HS2 rail project delayed 2 years to save money

The British government will delay the construction of the Birmingham to Crewe HS2 railway section and its connection to central London, as well as a number of road projects, as ministers grapple with the impact of inflation on capital budgets.

Long hounded by cost overruns and delays, HS2 is being built in phases, with an initial section linking London and Birmingham already under construction.

The controversial project, which was originally planned as a new high speed line linking London to Manchester and Leeds via Birmingham, has been repeatedly delayed, cost overruns and downsizing.

The price of HS2 has skyrocketed from £33bn ten years ago to £100bn, making the project a prime candidate for savings. The opening of the first phase has already been pushed back from 2026 to 2029 to 2033, while much of the line to Leeds has been cut.

Transportation Secretary Mark Harper announced the latest delays on Thursday, blaming “inflationary headwinds” caused by Russia’s invasion of Ukraine, as well as “supply disruption” due to the Covid-19 pandemic.

“These headwinds have made it difficult to complete our capital investment programs and we understand that some schemes will take longer than expected,” he said. “Refocusing our efforts will allow us to double our efforts on the rest of our capital program.”

Harper said construction work on the Birmingham to Crewe section, known as Phase 2a, would be delayed by two years. It is part of the second section of the project linking Birmingham to Manchester, which has already been pushed back from 2033 to 2035-2041.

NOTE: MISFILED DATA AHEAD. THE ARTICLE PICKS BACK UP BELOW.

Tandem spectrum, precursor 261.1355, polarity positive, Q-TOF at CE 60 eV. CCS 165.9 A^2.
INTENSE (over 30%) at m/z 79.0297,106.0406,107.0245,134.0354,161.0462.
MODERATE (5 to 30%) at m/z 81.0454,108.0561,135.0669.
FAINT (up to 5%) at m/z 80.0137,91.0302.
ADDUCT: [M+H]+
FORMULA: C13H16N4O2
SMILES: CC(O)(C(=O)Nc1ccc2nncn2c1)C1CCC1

He also said the government would initially prioritize HS2 services from Birmingham and the new Old Oak Common station in west London, but insisted that ministers remain “committed” to eventually bringing the line to line. Central London Euston station.

Theft informed Last month, the government was exploring further delays and cuts to the project through two initiatives dubbed “Project Silverlight” and “Operation Blue Diamond” to cut costs over the next five years.

Louise Hay, shadow transport minister, said the north of England would have to “pay the price for the Conservatives’ stunning failure”.

Chris Fletcher, policy director at the Greater Manchester Chamber of Commerce, understands the government’s financial constraints, but said the latest cuts raise more questions about ministers’ commitment to its flagship equalization policy designed to balance regional economic disparities.

“We view the decision to delay the necessary construction and further development of HS2 as a step in the wrong direction. We have already seen large parts of the scheme canceled or significantly reduced, and further delays, hesitation and uncertainty undermine any claims by this government that the increase is serious,” he said.

Railroad engineer and transport writer Gareth Dennis said the delay would undermine the entire scheme and the rail network as a whole. “If the government were truly committed to this project and its results, HS2 trains would be running to Manchester by the end of this decade – at prices much closer to the original budget than we see today,” he said.

Harper also announced that some road schemes would be delayed, including the A27 at Arundel and the A5036 at Princess Way in Liverpool.

In addition, construction will be delayed by two years on the Lower Thames Crossing, the road tunnel under the Thames, which will be the first new river crossing east of London in over 30 years.

The cuts to the largest infrastructure project come as the government struggles to cut capital spending across departments after inflation hit its highest levels in decades. Other projects to be shelved include some of the 40 new hospitals to be completed by 2030.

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